“The Yellow Wallpaper,” was written by Charlotte Perkins Gilman a nineteenth-century feminist based upon her own personal experience with a medical treatment called “rest cure.” The “rest cure” was a true prescription written for only women suffering from the mental illness at the time known as “neurasthenia.” In this short story, Gilman introduces a nameless narrator who has been diagnosed with temporary nervous depression. Due to her physician, John who also happens to be her husband, he seeks all authority over her. The narrator feels powerless due to not having control of her own life and being put in a childish state as a cure for her depression. The Nameless Woman struggles with her controlling marriage, her treatment for her depression and begins to find self-expression.
It is obvious that John has complete control of his wife’s life. He organizes every detail of her day and monitors her exceptionally careful, as if she is a child. Within the text, he refers to his wife as ...view middle of the document...
This is part of the Nameless Woman’s mental struggle which adds to her unhappiness. She refers to “her condition” which becomes a symbolic image because she reminds herself of her depression and unhappy marriage.
Longing for mental stimulation and self-expression, the Nameless Woman is struggling with the treatment John has placed upon her. Forced to be without imaginative thoughts and expressions for a woman like the Nameless Woman, can only lead to self-destruction. Forbidden to use her mind, she expresses her thoughts,
“So I take phosphates or phosphites--whichever it is, and tonics, and journeys, and air, and exercise, and am absolutely forbidden to "work" until I am well again. Personally, I disagree with their ideas. Personally, I believe that congenial work, with excitement and change, would do me good. But what is one to do?”(cite).
She feels forced into a child-like and even lifeless stage. She begins to share about her secret journal keeping,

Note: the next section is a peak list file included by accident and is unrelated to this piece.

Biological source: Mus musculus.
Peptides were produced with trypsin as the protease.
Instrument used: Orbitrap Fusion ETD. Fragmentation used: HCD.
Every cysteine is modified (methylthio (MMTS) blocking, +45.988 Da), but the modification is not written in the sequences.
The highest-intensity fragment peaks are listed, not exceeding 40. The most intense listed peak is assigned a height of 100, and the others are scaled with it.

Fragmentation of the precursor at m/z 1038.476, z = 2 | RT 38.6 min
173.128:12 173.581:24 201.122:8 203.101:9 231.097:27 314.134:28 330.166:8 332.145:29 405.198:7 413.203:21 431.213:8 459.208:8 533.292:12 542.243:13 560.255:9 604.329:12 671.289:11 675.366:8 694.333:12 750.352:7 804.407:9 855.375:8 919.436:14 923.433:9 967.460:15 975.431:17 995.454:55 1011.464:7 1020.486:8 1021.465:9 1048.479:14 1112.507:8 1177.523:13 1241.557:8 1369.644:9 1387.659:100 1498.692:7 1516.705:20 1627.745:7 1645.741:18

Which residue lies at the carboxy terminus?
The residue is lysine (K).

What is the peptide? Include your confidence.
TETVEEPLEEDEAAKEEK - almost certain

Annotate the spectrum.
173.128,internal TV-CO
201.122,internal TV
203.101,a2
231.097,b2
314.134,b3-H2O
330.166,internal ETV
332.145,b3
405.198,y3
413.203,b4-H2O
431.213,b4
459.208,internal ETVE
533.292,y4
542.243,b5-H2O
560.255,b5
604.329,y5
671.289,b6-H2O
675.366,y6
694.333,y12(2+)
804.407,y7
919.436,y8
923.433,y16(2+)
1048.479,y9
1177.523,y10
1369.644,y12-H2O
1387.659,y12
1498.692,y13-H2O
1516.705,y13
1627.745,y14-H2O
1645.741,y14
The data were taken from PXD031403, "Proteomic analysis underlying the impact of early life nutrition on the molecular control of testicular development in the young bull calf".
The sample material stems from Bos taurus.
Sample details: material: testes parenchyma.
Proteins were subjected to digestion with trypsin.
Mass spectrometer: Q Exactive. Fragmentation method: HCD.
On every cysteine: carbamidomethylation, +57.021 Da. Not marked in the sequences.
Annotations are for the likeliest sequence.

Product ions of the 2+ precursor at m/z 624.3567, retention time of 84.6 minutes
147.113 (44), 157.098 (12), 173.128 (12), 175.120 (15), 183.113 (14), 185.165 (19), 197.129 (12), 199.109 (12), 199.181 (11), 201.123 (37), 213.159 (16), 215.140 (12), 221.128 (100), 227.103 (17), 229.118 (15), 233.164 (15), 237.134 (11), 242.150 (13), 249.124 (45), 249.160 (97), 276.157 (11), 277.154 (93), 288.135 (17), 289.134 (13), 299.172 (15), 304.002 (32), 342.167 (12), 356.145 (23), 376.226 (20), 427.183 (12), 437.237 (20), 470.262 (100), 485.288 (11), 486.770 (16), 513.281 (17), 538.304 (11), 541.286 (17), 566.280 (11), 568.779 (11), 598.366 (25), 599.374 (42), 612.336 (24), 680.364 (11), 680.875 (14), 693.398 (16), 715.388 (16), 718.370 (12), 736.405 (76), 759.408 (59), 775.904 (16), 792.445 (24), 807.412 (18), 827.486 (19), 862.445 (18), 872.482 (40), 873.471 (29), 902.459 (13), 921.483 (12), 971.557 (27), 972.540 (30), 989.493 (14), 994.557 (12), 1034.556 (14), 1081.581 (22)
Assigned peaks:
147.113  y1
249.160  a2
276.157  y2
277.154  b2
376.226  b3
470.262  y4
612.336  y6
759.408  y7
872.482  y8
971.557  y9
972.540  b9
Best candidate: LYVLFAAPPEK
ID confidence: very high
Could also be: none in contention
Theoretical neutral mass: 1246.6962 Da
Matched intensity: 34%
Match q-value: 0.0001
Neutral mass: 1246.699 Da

“I did write for a while in spite of them; but it does exhaust me a good deal--having to be so sly about it, or else meet with heavy opposition. I sometimes fancy that in my condition if I had less opposition and more society and stimulus--but John says the very worst thing I can do is to think about my condition, and I confess it always makes me feel bad. So I will let it alone and talk about the house” (Cite).
John warned her several times that she must control her imagination and that writing was strictly off limits. The Nameless Lady expresses later that writing offered more “relief to her mind” than the treatment because she was able to express herself for a moment.
The colonial mansion, which the couple had just moved into, is crucial to the Nameless Woman’s self-expression. She stated that the house was “haunted” and “queer”. John assigned her the old nursery bedroom in the upstairs portion of the house, where she found an “immovable bed” and “barred windows”. In the nursery, the sickly colored yellow wallpaper becomes the Nameless Woman’s imaginary canvas, which is where she can express her artistic views. The narrator expresses, “There are things in the wallpaper that nobody knows about but me, or ever will.” (CITE). She begins to find a woman within the yellow wallpaper, who is trapped and who she cannot free. This woman within the wallpaper is a mirrored image of herself.